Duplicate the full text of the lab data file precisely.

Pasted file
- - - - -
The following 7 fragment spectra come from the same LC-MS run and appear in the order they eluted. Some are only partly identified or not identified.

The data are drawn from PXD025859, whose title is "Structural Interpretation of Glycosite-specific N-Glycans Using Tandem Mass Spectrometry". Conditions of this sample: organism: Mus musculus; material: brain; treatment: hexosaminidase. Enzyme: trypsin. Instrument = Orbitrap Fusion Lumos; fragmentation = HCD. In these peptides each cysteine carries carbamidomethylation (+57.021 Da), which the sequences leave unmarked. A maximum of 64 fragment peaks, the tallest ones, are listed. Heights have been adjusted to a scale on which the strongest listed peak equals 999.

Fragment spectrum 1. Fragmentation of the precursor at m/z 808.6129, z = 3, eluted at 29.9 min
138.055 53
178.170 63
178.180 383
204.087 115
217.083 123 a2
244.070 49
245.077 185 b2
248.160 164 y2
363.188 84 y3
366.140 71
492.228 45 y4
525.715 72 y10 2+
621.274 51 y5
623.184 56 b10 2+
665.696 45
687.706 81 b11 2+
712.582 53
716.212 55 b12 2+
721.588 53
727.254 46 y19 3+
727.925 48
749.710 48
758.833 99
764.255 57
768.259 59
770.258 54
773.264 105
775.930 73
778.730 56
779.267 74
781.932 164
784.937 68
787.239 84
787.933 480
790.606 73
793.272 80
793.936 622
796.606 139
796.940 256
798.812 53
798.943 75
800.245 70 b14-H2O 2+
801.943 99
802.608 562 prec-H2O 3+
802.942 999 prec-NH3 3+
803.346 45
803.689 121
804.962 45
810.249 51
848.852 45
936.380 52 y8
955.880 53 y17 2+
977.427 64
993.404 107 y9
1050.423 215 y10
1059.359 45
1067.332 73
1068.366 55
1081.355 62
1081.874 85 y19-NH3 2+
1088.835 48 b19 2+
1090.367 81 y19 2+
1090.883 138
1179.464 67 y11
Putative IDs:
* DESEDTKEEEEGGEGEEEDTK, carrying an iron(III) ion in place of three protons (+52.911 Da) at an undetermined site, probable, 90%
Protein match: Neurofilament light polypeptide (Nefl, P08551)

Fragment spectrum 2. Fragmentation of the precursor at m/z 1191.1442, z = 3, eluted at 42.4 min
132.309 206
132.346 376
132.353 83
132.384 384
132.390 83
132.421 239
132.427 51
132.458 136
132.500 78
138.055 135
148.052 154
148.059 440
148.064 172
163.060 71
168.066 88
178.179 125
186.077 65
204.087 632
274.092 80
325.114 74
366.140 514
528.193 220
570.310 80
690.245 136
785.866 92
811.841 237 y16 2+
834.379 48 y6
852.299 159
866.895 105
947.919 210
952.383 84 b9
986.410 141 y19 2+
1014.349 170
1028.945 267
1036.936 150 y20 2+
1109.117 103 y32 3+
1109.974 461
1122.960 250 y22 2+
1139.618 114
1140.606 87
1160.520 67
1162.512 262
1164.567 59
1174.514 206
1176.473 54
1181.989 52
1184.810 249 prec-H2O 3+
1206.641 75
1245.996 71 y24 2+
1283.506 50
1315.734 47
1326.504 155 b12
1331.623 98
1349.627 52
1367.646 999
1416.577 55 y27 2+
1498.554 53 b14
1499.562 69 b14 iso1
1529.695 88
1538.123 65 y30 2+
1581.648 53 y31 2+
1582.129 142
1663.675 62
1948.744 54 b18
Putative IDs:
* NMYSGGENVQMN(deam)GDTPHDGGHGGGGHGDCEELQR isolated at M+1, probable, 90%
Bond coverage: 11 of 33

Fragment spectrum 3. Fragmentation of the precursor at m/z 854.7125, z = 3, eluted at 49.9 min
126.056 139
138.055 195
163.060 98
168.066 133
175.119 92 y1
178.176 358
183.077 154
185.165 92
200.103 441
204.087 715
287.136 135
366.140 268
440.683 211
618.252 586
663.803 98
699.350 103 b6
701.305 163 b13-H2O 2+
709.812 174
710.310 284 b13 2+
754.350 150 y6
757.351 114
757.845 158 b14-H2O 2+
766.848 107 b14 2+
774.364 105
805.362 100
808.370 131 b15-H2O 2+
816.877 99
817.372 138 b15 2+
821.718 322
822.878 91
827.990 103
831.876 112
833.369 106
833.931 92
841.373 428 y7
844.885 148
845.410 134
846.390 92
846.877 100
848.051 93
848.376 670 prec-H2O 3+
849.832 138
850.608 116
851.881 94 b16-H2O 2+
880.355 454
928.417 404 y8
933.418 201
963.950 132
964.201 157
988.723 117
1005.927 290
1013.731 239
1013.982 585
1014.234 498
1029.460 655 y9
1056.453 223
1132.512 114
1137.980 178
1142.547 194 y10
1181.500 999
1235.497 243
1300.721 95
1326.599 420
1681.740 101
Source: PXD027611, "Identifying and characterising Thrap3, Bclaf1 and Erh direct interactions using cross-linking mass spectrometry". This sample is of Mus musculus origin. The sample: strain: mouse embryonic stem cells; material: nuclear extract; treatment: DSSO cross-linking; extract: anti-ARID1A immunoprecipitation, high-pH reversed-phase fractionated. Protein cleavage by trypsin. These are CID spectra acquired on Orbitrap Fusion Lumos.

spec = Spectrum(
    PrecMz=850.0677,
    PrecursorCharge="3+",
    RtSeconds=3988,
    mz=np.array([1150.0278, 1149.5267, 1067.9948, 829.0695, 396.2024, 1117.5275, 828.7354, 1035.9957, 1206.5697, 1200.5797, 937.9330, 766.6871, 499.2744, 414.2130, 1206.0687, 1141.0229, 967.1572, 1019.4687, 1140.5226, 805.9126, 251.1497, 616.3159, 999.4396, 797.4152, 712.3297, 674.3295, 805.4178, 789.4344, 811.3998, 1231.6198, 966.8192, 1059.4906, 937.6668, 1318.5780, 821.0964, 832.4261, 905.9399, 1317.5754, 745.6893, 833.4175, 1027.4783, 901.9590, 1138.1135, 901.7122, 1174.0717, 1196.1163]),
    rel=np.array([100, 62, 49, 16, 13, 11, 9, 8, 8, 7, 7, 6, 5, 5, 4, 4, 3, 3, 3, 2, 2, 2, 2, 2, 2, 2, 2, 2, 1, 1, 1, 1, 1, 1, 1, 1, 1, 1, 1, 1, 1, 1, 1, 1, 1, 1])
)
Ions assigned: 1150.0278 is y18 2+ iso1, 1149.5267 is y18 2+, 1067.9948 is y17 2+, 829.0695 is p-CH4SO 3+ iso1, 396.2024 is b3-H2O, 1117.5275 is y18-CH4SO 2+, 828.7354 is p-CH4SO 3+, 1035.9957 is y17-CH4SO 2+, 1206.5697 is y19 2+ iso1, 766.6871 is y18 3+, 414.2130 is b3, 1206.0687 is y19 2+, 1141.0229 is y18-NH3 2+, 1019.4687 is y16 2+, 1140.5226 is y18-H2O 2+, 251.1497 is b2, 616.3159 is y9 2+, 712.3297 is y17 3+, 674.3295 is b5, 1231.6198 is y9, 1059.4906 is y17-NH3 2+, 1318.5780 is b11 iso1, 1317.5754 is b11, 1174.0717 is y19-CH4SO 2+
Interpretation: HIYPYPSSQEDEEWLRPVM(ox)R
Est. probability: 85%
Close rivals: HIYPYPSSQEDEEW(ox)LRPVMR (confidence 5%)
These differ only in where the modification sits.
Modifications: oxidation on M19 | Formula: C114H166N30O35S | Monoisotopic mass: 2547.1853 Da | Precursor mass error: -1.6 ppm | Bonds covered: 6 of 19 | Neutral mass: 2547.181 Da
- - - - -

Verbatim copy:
The following 7 fragment spectra come from the same LC-MS run and appear in the order they eluted. Some are only partly identified or not identified.

The data are drawn from PXD025859, whose title is "Structural Interpretation of Glycosite-specific N-Glycans Using Tandem Mass Spectrometry". Conditions of this sample: organism: Mus musculus; material: brain; treatment: hexosaminidase. Enzyme: trypsin. Instrument = Orbitrap Fusion Lumos; fragmentation = HCD. In these peptides each cysteine carries carbamidomethylation (+57.021 Da), which the sequences leave unmarked. A maximum of 64 fragment peaks, the tallest ones, are listed. Heights have been adjusted to a scale on which the strongest listed peak equals 999.

Fragment spectrum 1. Fragmentation of the precursor at m/z 808.6129, z = 3, eluted at 29.9 min
138.055 53
178.170 63
178.180 383
204.087 115
217.083 123 a2
244.070 49
245.077 185 b2
248.160 164 y2
363.188 84 y3
366.140 71
492.228 45 y4
525.715 72 y10 2+
621.274 51 y5
623.184 56 b10 2+
665.696 45
687.706 81 b11 2+
712.582 53
716.212 55 b12 2+
721.588 53
727.254 46 y19 3+
727.925 48
749.710 48
758.833 99
764.255 57
768.259 59
770.258 54
773.264 105
775.930 73
778.730 56
779.267 74
781.932 164
784.937 68
787.239 84
787.933 480
790.606 73
793.272 80
793.936 622
796.606 139
796.940 256
798.812 53
798.943 75
800.245 70 b14-H2O 2+
801.943 99
802.608 562 prec-H2O 3+
802.942 999 prec-NH3 3+
803.346 45
803.689 121
804.962 45
810.249 51
848.852 45
936.380 52 y8
955.880 53 y17 2+
977.427 64
993.404 107 y9
1050.423 215 y10
1059.359 45
1067.332 73
1068.366 55
1081.355 62
1081.874 85 y19-NH3 2+
1088.835 48 b19 2+
1090.367 81 y19 2+
1090.883 138
1179.464 67 y11
Putative IDs:
* DESEDTKEEEEGGEGEEEDTK, carrying an iron(III) ion in place of three protons (+52.911 Da) at an undetermined site, probable, 90%
Protein match: Neurofilament light polypeptide (Nefl, P08551)

Fragment spectrum 2. Fragmentation of the precursor at m/z 1191.1442, z = 3, eluted at 42.4 min
132.309 206
132.346 376
132.353 83
132.384 384
132.390 83
132.421 239
132.427 51
132.458 136
132.500 78
138.055 135
148.052 154
148.059 440
148.064 172
163.060 71
168.066 88
178.179 125
186.077 65
204.087 632
274.092 80
325.114 74
366.140 514
528.193 220
570.310 80
690.245 136
785.866 92
811.841 237 y16 2+
834.379 48 y6
852.299 159
866.895 105
947.919 210
952.383 84 b9
986.410 141 y19 2+
1014.349 170
1028.945 267
1036.936 150 y20 2+
1109.117 103 y32 3+
1109.974 461
1122.960 250 y22 2+
1139.618 114
1140.606 87
1160.520 67
1162.512 262
1164.567 59
1174.514 206
1176.473 54
1181.989 52
1184.810 249 prec-H2O 3+
1206.641 75
1245.996 71 y24 2+
1283.506 50
1315.734 47
1326.504 155 b12
1331.623 98
1349.627 52
1367.646 999
1416.577 55 y27 2+
1498.554 53 b14
1499.562 69 b14 iso1
1529.695 88
1538.123 65 y30 2+
1581.648 53 y31 2+
1582.129 142
1663.675 62
1948.744 54 b18
Putative IDs:
* NMYSGGENVQMN(deam)GDTPHDGGHGGGGHGDCEELQR isolated at M+1, probable, 90%
Bond coverage: 11 of 33

Fragment spectrum 3. Fragmentation of the precursor at m/z 854.7125, z = 3, eluted at 49.9 min
126.056 139
138.055 195
163.060 98
168.066 133
175.119 92 y1
178.176 358
183.077 154
185.165 92
200.103 441
204.087 715
287.136 135
366.140 268
440.683 211
618.252 586
663.803 98
699.350 103 b6
701.305 163 b13-H2O 2+
709.812 174
710.310 284 b13 2+
754.350 150 y6
757.351 114
757.845 158 b14-H2O 2+
766.848 107 b14 2+
774.364 105
805.362 100
808.370 131 b15-H2O 2+
816.877 99
817.372 138 b15 2+
821.718 322
822.878 91
827.990 103
831.876 112
833.369 106
833.931 92
841.373 428 y7
844.885 148
845.410 134
846.390 92
846.877 100
848.051 93
848.376 670 prec-H2O 3+
849.832 138
850.608 116
851.881 94 b16-H2O 2+
880.355 454
928.417 404 y8
933.418 201
963.950 132
964.201 157
988.723 117
1005.927 290
1013.731 239
1013.982 585
1014.234 498
1029.460 655 y9
1056.453 223
1132.512 114
1137.980 178
1142.547 194 y10
1181.500 999
1235.497 243
1300.721 95
1326.599 420
1681.740 101
Source: PXD027611, "Identifying and characterising Thrap3, Bclaf1 and Erh direct interactions using cross-linking mass spectrometry". This sample is of Mus musculus origin. The sample: strain: mouse embryonic stem cells; material: nuclear extract; treatment: DSSO cross-linking; extract: anti-ARID1A immunoprecipitation, high-pH reversed-phase fractionated. Protein cleavage by trypsin. These are CID spectra acquired on Orbitrap Fusion Lumos.

spec = Spectrum(
    PrecMz=850.0677,
    PrecursorCharge="3+",
    RtSeconds=3988,
    mz=np.array([1150.0278, 1149.5267, 1067.9948, 829.0695, 396.2024, 1117.5275, 828.7354, 1035.9957, 1206.5697, 1200.5797, 937.9330, 766.6871, 499.2744, 414.2130, 1206.0687, 1141.0229, 967.1572, 1019.4687, 1140.5226, 805.9126, 251.1497, 616.3159, 999.4396, 797.4152, 712.3297, 674.3295, 805.4178, 789.4344, 811.3998, 1231.6198, 966.8192, 1059.4906, 937.6668, 1318.5780, 821.0964, 832.4261, 905.9399, 1317.5754, 745.6893, 833.4175, 1027.4783, 901.9590, 1138.1135, 901.7122, 1174.0717, 1196.1163]),
    rel=np.array([100, 62, 49, 16, 13, 11, 9, 8, 8, 7, 7, 6, 5, 5, 4, 4, 3, 3, 3, 2, 2, 2, 2, 2, 2, 2, 2, 2, 1, 1, 1, 1, 1, 1, 1, 1, 1, 1, 1, 1, 1, 1, 1, 1, 1, 1])
)
Ions assigned: 1150.0278 is y18 2+ iso1, 1149.5267 is y18 2+, 1067.9948 is y17 2+, 829.0695 is p-CH4SO 3+ iso1, 396.2024 is b3-H2O, 1117.5275 is y18-CH4SO 2+, 828.7354 is p-CH4SO 3+, 1035.9957 is y17-CH4SO 2+, 1206.5697 is y19 2+ iso1, 766.6871 is y18 3+, 414.2130 is b3, 1206.0687 is y19 2+, 1141.0229 is y18-NH3 2+, 1019.4687 is y16 2+, 1140.5226 is y18-H2O 2+, 251.1497 is b2, 616.3159 is y9 2+, 712.3297 is y17 3+, 674.3295 is b5, 1231.6198 is y9, 1059.4906 is y17-NH3 2+, 1318.5780 is b11 iso1, 1317.5754 is b11, 1174.0717 is y19-CH4SO 2+
Interpretation: HIYPYPSSQEDEEWLRPVM(ox)R
Est. probability: 85%
Close rivals: HIYPYPSSQEDEEW(ox)LRPVMR (confidence 5%)
These differ only in where the modification sits.
Modifications: oxidation on M19 | Formula: C114H166N30O35S | Monoisotopic mass: 2547.1853 Da | Precursor mass error: -1.6 ppm | Bonds covered: 6 of 19 | Neutral mass: 2547.181 Da